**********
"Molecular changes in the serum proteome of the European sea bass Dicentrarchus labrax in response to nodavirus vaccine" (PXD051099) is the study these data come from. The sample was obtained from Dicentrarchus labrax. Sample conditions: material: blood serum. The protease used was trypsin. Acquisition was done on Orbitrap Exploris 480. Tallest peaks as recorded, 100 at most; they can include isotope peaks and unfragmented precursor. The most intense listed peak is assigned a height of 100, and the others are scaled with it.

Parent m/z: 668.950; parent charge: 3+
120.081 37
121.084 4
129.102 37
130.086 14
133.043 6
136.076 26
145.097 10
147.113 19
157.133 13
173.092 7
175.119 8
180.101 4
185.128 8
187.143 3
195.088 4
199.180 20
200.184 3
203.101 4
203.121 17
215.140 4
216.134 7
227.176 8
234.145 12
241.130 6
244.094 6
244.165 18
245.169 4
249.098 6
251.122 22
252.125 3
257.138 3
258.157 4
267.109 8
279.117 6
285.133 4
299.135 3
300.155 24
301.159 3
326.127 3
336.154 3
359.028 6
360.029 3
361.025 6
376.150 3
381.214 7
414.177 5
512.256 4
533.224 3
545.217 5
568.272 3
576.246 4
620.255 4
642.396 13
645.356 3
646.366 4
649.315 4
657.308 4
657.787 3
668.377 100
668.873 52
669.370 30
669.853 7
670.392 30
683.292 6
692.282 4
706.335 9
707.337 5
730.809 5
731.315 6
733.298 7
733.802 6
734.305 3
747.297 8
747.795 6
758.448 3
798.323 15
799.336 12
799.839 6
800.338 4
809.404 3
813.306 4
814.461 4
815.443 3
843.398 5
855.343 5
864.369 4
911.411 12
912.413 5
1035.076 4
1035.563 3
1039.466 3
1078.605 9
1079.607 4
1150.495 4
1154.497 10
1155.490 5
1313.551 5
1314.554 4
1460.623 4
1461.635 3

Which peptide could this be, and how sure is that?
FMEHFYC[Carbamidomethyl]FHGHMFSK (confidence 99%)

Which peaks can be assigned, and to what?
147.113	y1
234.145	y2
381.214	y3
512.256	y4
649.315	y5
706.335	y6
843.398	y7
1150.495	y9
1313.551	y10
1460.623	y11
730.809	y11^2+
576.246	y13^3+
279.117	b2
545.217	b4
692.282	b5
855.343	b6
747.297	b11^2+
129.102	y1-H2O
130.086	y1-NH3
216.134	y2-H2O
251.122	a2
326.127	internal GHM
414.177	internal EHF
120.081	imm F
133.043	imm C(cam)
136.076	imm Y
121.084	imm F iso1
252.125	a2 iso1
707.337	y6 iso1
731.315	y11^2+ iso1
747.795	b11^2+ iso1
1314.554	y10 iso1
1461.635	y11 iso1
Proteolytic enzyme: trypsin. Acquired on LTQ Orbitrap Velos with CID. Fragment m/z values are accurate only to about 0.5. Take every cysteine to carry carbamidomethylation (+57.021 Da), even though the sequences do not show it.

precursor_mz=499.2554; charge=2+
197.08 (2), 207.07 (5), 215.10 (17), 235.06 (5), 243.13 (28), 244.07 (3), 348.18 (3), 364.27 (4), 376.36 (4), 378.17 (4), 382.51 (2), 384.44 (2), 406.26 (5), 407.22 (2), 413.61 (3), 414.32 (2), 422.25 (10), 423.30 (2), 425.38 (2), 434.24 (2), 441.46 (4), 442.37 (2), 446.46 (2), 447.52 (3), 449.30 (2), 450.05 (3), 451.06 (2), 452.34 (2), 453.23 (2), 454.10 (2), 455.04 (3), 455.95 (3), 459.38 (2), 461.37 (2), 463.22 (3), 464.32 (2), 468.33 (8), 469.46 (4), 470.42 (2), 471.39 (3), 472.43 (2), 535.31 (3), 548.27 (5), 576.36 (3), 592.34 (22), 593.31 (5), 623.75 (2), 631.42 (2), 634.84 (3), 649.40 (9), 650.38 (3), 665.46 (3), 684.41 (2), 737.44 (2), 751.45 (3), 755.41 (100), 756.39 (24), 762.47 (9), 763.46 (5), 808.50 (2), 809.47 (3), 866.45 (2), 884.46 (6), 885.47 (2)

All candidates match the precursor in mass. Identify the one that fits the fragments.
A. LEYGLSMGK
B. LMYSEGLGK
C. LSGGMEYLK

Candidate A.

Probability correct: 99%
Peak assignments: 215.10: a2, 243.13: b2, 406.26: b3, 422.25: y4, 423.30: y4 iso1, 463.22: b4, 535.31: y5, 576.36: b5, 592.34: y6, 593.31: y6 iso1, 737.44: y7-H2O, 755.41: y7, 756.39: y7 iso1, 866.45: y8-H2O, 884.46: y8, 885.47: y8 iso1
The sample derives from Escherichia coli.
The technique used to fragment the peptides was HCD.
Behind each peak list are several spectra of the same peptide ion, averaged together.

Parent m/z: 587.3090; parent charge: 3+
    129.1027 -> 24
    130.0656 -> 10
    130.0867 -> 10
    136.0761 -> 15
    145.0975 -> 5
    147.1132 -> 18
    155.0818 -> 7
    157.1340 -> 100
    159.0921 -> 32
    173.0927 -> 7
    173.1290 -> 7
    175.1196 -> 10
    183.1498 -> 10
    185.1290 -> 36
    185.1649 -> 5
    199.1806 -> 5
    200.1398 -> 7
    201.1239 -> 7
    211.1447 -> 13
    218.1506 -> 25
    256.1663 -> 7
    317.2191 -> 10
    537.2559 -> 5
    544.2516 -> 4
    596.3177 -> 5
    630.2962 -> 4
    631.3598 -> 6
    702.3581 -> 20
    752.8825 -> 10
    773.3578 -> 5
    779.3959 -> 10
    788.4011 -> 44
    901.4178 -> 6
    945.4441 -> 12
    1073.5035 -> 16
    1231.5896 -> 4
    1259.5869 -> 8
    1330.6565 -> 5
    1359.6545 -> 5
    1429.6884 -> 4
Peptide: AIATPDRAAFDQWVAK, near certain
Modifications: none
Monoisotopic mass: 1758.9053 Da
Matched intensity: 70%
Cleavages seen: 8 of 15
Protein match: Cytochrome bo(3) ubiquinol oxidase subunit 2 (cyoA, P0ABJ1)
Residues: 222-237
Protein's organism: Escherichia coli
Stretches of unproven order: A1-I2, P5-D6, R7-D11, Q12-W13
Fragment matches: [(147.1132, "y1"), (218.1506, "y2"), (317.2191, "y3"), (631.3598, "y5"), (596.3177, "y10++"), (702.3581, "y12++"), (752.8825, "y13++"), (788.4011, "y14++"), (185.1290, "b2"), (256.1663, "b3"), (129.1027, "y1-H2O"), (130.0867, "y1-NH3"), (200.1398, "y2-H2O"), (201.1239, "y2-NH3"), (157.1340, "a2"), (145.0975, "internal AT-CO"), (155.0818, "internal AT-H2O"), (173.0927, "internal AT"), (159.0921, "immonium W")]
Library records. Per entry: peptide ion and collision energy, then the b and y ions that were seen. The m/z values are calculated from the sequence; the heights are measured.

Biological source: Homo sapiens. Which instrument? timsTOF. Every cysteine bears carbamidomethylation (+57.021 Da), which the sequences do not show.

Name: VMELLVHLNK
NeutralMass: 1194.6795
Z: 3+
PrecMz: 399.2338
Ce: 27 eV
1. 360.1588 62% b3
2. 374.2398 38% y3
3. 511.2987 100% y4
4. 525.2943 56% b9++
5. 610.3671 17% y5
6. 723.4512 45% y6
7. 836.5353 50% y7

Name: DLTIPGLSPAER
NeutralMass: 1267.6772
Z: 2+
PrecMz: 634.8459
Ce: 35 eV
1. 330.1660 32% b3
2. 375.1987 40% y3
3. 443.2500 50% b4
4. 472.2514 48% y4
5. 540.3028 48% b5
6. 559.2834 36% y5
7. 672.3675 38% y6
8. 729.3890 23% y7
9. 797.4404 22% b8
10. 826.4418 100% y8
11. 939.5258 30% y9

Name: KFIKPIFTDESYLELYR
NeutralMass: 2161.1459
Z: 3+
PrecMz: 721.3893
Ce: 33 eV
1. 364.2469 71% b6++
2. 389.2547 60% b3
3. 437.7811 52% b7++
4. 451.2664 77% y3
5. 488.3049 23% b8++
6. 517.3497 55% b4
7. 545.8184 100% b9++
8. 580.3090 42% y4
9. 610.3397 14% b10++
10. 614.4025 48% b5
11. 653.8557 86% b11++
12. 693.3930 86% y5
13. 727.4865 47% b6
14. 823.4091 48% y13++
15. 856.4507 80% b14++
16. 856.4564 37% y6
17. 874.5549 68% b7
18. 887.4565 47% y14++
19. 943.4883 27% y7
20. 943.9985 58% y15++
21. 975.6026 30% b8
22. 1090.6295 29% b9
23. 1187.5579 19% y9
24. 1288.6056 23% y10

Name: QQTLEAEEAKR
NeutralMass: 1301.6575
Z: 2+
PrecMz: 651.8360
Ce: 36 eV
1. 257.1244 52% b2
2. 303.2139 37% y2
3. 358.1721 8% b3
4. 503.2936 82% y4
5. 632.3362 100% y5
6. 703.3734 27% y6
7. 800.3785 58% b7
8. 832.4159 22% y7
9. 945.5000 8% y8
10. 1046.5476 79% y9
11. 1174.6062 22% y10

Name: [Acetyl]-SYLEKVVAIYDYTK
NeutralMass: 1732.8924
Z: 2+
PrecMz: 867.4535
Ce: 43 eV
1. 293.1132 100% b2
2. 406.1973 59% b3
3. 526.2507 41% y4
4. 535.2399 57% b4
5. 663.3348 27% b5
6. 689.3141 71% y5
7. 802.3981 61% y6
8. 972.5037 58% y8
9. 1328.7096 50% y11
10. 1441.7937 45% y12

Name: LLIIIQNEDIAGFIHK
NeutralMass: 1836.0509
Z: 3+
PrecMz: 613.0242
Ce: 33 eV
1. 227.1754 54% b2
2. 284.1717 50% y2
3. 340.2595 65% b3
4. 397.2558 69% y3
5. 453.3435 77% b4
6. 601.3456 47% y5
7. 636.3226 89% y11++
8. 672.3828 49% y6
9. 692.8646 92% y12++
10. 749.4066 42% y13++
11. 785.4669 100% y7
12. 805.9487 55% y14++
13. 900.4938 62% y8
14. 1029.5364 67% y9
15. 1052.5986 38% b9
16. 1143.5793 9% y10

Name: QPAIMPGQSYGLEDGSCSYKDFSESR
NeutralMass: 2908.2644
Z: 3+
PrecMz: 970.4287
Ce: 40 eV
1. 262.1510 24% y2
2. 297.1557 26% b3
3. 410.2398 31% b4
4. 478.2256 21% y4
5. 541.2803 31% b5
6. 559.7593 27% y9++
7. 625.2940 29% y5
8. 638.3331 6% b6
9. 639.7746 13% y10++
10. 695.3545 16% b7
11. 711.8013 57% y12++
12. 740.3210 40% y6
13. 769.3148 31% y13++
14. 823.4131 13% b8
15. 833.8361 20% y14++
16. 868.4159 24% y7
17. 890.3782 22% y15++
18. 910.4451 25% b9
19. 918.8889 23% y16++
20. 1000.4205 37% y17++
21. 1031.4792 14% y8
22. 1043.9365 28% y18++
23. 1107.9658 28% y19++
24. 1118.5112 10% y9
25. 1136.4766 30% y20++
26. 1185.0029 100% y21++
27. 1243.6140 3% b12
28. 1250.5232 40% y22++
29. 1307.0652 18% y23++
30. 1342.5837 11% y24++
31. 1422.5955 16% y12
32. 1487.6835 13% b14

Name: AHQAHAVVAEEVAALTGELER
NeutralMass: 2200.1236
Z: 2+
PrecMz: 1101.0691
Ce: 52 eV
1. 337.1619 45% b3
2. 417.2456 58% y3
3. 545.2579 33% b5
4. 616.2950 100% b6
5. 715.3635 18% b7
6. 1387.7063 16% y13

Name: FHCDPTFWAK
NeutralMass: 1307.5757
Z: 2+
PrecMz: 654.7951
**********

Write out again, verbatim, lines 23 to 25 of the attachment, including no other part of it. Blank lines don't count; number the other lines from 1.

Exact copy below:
216.134 7
227.176 8
234.145 12